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2020 Land-Rover Defender Pros and Cons: Why (Not) This Car?

Land Rover Defender 110 front three-quarter view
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Introduction

The Land Rover Defender is not my sort of vehicle. It's big. It's heavy. It doesn't handle remotely like a sports car. I dig it anyway. Why? See below. Of course, like any vehicle the Defender has its downsides. We'll cover those too.

As a serious off-road vehicle, the Defender has few direct competitors. Of this few--the Jeep Wrangler, recently resurrected Ford Bronco, and redesigned-for-2019 Mercedes G-Wagen--I've only driven the first, and that one a few years ago when only a 285-horsepower engine was available. While I'll attempt a bit of a comparison, you're encouraged to perform your own.

Defender Reviews: Land Rover Defender 110 front three-quarter view

Due to its proportions and large wheels the Defender can appear smaller than it is (fairly large). more Defender photos

Defender Reviews: Land Rover Defender 110 interior

Quite a few hard surfaces, but the Defender's interior comes across as rugged rather than cheap.

Tested: 2020 Land Rover Defender

4dr SUV twincharged 395hp 3.0L I6 Hybrid 8-speed shiftable automatic AWD w/low range

Compared: 2018 Jeep Wrangler

4dr SUV 285-horsepower 3.6L V6 8-speed shiftable automatic 4WD, part-time w/low range

Why the 2020 Land Rover Defender?

  Compared to the Wrangler
Exterior styling
Exterior styling: About the same Better Worse

The reasons I'm enthused about the new Defender can be summed up in two words: good design. Not just a design that looks good and that looks like nothing else on the road, but one that embodies the essence of the model's history and that serves various functions, while avoiding overdesign.

First, that history. Most auto makers are lucky to possess a single iconic model. Land Rover, though small as auto makers go, has two: the Defender--famous for treks through Africa--and the Range Rover--famous for treks through Chelsea and Beverly Hills. The latter has been redesigned three times, yet has maintained a clear resemblance to the 1969 original. The former (known simply as the "Land Rover" when there were no other Land Rover models) retained the same general appearance for even longer, from 1947 through 2016. Over this span Land Rover updated its most rugged SUV at least three times, but never fully redesigned it.

Once Land Rover had decided on a full redesign, what should they do? Ignore tradition, and do something entirely new? Or replicate the look of the original as much as possible while updating all of the bits under the skin? The latter would have been the safest option, and has been the route taken by Jeep and Mercedes. The former would have been foolhardy. When you've got an icon, you want to maintain visual links to the original. Ultimately, Land Rover opted to fully update the appearance of the Defender along with its underpinnings, but to retain the square, rugged, hyper-functional essence of the original.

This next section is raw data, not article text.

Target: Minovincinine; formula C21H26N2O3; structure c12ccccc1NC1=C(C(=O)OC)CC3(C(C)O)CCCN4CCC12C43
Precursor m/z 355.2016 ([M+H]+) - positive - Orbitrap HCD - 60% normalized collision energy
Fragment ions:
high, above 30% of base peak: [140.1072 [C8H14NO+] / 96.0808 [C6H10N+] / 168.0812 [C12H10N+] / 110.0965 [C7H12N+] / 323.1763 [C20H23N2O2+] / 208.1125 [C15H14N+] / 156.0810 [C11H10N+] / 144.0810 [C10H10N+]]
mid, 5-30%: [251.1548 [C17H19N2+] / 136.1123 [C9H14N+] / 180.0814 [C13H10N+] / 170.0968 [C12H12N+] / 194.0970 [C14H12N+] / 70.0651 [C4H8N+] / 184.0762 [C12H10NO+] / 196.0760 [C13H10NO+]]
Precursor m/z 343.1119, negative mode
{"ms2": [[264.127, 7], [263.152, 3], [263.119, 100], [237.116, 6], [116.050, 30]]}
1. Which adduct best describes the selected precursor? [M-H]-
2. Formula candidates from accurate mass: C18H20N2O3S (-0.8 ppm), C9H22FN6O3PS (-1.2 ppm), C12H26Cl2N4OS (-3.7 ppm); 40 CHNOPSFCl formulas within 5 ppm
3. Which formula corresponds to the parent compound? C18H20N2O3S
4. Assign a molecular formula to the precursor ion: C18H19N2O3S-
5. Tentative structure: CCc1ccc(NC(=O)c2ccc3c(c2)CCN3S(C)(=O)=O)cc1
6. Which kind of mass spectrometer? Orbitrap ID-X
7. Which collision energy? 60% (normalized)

With the resulting design, Land Rover has succeeded on every front. The new exterior is chock full of details, but these all come together to form a coherent whole where none looks out of place. The front end manages to appear powerful and distinctive without a huge menacing "look at me!" grille or other cartoonish elements. The Defender, confident of its strength and abilities, feels no need to pose as a monster or weapon.

Most of the exterior details are subtle; this is one of those designs that can initially appear simple, but the longer you study it the more you'll notice. You might even notice that the new Defender isn't nearly as square as clever design makes it appear. The front corners and the roof actually have quite a bit of curve to them.

Perhaps most important of all: people know what they're looking at--a tool for serious off-road driving--and they like it.


Interior styling
Interior styling: About the same Better Worse

With the interior of the new Defender, Land Rover has sought to retain the utilitarian flavor of the original yet provide the upscale finishes people expect in a fairly expensive vehicle. They've largely succeeded at this challenging combination. Materials are clearly better than you'll find in a Ford or Jeep, yet look and feel rugged. Metal in the exterior color peeks through on the doors. The trim on the doors and console is attached with exposed torx-head screws. The face of the instrument panel is actually the magnesium structural cross-car beam powder-coated in one of three finishes but otherwise bare. This beam has an integrated grab handle at each end--useful when getting into such a tall vehicle.